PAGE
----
Our CEO, Karl, recently added a 3D printer to the many tools available to us at QAD. As part of our emphasis on innovation at work, employees have been encouraged to design and print projects. We’ve seen a number of things come off the printer, from cubicle plaques to iPhone docks, and even some trophies for a recent RC car racing event. We’ve proved that a 3D printer can be fun, and even useful at work, but that’s just the tip of the iceberg. 3D printing goes far beyond printed tchotchkes for your friends and co-workers. 3D printing has the potential to disrupt the manufacturing industry. Just as the assembly line made automobiles available to the masses for the first time, 3D printing will be able to reach a wider audience that requires a uniquely tailored item to meet their needs. By learning more about 3D printing, the ultimate lean manufacturing process, you can prepare to retool your perspective.
3D Printing in the Life Sciences and Automotive Industries
3D printing, or more formally Additive Manufacturing, is being used to create prototypes and bring solutions to those that need it most. Amazing items are being manufactured. Forbes describes the creation of printed organs using a patient’s cells. Creating organ material can improve the health and lower mortality rates of patients waiting for transplants. General Motors and Ford Motor Company have both used Additive Manufacturing to create fast prototypes of parts of their vehicles. With the right data, materials and tools, it appears that practically anything could be made via 3D printing.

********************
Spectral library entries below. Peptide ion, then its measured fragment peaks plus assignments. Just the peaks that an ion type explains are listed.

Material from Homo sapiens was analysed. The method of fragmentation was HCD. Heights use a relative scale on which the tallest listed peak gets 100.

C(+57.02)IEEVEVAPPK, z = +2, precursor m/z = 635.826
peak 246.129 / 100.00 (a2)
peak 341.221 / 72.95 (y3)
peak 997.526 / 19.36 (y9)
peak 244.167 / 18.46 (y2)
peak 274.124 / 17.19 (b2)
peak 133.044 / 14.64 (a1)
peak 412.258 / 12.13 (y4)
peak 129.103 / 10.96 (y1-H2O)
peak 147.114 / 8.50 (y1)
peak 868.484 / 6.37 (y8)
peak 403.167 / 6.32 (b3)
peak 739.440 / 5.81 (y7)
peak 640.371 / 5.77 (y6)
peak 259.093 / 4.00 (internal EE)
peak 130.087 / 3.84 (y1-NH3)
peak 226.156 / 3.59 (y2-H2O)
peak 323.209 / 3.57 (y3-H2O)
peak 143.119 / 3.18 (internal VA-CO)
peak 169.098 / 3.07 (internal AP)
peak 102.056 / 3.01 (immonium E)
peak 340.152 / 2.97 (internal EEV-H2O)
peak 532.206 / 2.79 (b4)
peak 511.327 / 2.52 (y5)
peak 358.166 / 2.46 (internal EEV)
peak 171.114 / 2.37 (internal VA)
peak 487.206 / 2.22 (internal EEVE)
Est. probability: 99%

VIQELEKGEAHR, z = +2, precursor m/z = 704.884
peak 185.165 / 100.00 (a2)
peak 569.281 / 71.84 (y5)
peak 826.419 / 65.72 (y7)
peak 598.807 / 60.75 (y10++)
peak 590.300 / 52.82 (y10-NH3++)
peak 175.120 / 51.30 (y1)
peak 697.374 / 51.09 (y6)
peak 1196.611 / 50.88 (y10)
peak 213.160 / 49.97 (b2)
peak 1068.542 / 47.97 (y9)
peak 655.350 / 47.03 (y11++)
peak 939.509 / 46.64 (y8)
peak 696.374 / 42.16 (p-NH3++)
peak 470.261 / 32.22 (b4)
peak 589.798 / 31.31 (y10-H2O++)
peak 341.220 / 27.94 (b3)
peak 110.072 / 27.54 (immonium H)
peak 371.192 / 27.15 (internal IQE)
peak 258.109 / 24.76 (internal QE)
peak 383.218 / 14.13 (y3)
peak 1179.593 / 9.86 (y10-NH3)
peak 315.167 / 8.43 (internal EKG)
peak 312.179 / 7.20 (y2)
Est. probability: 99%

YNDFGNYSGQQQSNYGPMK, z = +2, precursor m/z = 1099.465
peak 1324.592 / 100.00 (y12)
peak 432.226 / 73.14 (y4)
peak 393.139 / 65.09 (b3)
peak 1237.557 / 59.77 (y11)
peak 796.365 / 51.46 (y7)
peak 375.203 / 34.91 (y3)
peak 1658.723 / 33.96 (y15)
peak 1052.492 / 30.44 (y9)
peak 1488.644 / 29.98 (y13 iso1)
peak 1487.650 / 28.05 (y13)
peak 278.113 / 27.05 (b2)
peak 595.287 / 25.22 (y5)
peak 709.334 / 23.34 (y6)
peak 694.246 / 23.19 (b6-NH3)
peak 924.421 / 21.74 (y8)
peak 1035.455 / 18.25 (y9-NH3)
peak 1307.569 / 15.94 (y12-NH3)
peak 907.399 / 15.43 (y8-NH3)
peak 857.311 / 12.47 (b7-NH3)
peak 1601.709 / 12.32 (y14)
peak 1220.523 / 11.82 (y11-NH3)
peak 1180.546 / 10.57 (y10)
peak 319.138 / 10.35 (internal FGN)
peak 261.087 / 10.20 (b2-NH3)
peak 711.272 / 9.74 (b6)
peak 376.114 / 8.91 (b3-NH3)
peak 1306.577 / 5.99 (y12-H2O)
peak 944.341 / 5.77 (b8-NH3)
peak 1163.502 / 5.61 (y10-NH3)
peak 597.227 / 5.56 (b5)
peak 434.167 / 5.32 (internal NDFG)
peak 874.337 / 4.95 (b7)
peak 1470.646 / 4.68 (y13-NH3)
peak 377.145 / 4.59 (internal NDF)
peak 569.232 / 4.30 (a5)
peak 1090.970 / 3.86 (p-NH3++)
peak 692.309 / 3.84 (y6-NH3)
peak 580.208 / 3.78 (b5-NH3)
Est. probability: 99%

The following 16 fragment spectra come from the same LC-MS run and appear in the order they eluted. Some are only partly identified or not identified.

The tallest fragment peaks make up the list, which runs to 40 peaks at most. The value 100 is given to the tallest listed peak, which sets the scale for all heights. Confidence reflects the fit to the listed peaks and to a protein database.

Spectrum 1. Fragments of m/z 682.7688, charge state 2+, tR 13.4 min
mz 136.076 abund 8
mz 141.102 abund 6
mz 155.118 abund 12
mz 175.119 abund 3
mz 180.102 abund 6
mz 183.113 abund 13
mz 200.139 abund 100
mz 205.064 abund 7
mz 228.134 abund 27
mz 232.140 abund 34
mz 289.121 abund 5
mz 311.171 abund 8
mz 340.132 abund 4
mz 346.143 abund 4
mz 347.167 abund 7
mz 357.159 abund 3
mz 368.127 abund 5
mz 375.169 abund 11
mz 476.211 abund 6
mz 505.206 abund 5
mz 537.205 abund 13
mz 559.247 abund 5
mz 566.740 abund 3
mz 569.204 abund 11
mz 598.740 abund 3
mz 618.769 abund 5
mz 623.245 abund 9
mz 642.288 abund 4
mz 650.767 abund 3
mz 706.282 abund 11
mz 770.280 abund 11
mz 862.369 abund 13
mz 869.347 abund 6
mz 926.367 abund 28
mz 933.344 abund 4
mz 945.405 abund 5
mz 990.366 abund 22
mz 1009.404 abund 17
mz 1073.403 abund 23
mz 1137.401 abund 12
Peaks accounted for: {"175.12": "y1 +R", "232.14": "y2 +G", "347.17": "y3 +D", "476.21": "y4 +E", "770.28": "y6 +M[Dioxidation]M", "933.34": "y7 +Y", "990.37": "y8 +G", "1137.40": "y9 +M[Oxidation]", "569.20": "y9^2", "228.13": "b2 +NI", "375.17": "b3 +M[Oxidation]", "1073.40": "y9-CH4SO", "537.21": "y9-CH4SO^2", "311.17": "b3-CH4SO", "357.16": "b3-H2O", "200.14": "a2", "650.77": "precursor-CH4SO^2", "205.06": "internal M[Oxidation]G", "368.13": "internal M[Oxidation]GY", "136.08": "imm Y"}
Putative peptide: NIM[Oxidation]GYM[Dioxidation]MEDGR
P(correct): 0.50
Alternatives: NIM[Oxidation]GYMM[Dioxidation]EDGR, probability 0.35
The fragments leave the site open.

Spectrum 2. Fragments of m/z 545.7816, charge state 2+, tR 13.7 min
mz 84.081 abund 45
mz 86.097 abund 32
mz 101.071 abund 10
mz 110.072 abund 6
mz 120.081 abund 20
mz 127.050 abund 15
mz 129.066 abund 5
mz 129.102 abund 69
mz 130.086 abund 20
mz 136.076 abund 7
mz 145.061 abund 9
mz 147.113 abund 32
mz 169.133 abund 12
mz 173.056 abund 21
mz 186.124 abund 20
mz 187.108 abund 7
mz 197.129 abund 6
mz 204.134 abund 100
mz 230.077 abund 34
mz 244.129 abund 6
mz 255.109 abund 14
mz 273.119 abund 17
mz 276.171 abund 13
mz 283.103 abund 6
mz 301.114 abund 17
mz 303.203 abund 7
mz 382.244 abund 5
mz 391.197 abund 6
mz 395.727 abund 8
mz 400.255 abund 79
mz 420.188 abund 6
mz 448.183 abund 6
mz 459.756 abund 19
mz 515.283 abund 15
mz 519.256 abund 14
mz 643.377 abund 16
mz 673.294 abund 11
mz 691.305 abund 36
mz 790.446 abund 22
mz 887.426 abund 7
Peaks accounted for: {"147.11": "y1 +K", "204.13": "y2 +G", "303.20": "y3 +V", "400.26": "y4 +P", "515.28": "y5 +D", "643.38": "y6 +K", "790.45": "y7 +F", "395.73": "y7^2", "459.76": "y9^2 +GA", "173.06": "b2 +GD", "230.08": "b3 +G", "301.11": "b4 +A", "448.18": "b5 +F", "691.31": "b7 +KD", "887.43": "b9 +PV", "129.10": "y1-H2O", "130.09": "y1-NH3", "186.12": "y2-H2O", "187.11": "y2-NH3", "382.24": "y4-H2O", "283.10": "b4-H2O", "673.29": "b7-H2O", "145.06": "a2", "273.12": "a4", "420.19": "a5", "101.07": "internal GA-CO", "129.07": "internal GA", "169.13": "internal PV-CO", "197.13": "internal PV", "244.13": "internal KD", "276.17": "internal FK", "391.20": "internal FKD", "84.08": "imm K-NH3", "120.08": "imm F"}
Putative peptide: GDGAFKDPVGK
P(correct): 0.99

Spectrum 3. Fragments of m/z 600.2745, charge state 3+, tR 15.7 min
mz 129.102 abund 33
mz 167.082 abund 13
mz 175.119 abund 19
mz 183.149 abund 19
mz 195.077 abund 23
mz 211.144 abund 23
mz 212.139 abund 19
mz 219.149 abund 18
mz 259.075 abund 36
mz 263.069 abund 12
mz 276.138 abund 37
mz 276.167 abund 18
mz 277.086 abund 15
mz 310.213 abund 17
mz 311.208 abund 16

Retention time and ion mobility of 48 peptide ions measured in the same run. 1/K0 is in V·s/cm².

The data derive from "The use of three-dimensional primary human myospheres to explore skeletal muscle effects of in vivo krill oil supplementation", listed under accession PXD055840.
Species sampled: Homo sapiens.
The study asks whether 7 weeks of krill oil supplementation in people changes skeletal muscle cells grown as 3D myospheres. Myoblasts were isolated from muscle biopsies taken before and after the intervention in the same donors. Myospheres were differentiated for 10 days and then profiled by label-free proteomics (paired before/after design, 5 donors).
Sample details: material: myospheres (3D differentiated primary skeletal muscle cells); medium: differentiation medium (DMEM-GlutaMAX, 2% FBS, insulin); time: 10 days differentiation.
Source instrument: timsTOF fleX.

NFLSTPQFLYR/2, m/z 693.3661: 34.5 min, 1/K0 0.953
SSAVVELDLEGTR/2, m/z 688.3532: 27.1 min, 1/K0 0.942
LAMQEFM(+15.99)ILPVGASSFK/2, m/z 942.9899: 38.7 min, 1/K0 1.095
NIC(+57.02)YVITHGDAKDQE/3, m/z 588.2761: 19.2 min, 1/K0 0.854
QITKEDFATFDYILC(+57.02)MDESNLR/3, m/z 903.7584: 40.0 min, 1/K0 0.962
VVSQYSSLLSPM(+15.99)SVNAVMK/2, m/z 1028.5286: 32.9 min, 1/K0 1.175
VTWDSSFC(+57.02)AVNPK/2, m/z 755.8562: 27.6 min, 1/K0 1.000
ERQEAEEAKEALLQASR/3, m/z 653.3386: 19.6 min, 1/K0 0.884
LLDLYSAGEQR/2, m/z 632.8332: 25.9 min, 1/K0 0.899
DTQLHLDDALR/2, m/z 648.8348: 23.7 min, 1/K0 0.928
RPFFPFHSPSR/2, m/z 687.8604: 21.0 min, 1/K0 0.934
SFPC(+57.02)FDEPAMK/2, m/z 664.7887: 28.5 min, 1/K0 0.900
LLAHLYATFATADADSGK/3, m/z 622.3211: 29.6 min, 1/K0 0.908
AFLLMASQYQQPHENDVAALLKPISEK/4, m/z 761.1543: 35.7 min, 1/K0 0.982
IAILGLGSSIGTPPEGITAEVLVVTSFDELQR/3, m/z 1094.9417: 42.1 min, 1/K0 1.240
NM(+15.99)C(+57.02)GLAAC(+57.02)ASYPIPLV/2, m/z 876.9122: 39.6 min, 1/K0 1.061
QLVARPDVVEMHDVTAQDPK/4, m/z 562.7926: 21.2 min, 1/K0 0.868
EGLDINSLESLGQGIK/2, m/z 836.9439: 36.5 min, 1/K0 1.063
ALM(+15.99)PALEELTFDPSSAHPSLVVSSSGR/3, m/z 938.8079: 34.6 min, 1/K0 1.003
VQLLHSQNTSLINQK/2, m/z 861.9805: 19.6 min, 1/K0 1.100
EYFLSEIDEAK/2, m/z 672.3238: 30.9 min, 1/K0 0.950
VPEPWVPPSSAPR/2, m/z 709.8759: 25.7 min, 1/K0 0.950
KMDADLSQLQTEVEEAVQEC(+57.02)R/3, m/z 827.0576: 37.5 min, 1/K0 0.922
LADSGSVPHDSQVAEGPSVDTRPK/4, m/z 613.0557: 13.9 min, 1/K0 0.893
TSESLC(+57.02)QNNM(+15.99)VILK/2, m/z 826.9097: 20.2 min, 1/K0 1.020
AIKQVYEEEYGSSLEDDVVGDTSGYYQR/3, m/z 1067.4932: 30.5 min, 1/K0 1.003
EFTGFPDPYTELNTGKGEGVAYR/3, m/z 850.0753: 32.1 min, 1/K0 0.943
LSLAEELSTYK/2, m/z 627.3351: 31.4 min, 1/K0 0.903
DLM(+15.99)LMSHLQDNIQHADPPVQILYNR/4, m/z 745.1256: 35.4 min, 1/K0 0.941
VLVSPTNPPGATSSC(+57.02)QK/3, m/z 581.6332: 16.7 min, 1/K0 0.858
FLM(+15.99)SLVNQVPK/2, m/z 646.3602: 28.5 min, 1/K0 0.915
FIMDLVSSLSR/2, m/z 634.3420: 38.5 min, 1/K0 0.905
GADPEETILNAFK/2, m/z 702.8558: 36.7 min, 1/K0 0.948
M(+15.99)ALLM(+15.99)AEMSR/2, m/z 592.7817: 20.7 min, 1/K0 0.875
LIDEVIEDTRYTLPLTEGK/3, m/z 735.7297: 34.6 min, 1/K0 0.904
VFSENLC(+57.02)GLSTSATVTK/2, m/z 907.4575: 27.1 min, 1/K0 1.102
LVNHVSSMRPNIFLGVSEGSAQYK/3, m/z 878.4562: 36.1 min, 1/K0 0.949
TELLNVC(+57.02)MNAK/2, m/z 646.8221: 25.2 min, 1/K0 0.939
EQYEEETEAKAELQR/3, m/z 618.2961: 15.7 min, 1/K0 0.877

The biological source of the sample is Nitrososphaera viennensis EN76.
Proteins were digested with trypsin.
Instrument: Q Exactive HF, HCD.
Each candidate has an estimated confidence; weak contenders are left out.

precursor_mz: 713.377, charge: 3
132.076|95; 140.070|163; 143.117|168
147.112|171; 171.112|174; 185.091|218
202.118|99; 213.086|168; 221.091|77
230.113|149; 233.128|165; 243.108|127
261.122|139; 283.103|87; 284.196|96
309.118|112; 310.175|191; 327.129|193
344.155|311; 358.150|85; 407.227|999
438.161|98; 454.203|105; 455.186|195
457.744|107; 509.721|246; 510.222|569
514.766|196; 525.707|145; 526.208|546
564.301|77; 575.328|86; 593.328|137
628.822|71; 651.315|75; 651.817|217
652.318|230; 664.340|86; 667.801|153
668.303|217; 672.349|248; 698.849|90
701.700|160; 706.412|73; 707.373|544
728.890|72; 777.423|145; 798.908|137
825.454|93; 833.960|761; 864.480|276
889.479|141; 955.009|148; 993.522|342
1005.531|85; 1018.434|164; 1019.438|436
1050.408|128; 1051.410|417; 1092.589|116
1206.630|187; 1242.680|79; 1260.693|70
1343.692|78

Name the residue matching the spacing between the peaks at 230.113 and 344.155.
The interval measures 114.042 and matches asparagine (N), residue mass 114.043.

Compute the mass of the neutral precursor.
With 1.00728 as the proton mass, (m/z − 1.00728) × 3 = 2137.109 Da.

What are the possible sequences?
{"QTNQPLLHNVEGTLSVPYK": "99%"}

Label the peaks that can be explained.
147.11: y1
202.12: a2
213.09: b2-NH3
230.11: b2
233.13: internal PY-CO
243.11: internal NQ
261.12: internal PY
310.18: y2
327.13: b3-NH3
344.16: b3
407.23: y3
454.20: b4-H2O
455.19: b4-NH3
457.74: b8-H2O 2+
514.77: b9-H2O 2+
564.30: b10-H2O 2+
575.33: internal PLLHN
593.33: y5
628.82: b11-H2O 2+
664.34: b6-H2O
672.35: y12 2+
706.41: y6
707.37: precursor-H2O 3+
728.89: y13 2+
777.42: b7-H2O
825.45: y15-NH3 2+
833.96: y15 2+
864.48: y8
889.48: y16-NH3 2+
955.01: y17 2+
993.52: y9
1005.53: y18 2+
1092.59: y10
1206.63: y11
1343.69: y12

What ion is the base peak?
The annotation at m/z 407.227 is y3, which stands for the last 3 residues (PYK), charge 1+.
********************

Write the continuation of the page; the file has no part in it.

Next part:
The Benefits of Additive Manufacturing
Additive Manufacturing has been in use for over a decade. A 2014 PWC survey noted in Forbes showed that 11% of manufacturing companies had changed to using Additive Manufacturing for volume production of parts or products. These trends are expected to rise. The potential for volume production is necessary to explore for the manufacturer. Additive Manufacturing may be a useful addition to how products are made, thus manufacturing will be influenced by the growing use of 3D printing.
3D printers are a form of ‘additive’ manufacturing. Such a process requires less raw material and is a cost-saving benefit to implementation. No cutting and drilling is necessary — changes can be made on the spot. The software involved allows customization without retooling. The granular specificity is a compelling feature, as well as, not having to wait to buy additional tools to change a product to meet customer demands.
A/B testing of products is also faster and cheaper than ever before. With the ability to rapidly print products, manufacturers can quickly test similar designs for usability or effectiveness prior to formalizing the final design. With today’s emphasis on design this give an agile platform for manufacturers to stay competitive.
Additive Manufacturing is democratizing manufacturing. As production costs dramatically decrease the cost of entry to manufacturing unique products will enable smaller businesses to complete by being agile and innovative. This will drive opportunities and markets. Entrepreneurs can create products and perform sample runs without needing the assistance of a mass-producer. The market opens wide for those with bright ideas.
Reducing the use of raw materials, viewing market response to multiple reiterations of products, encouraging entrepreneurship, and delivering products completely customized to an individual’s body and specific needs — all of these reasons and more make for motivation to understand and try out 3D printing. 3D printing as a form of Additive Manufacturing is real. It’s being used and manufacturers are already incorporating it into their processes. Get a jump on the competition and research how 3D printing and Additive Manufacturing can work for your organization. You might also want to think about purchasing a compact or desktop-sized printer to test ideas and get your team’s creative juices flowing. Let us know if you’re already using 3D printing at your company — we’d love to hear about it!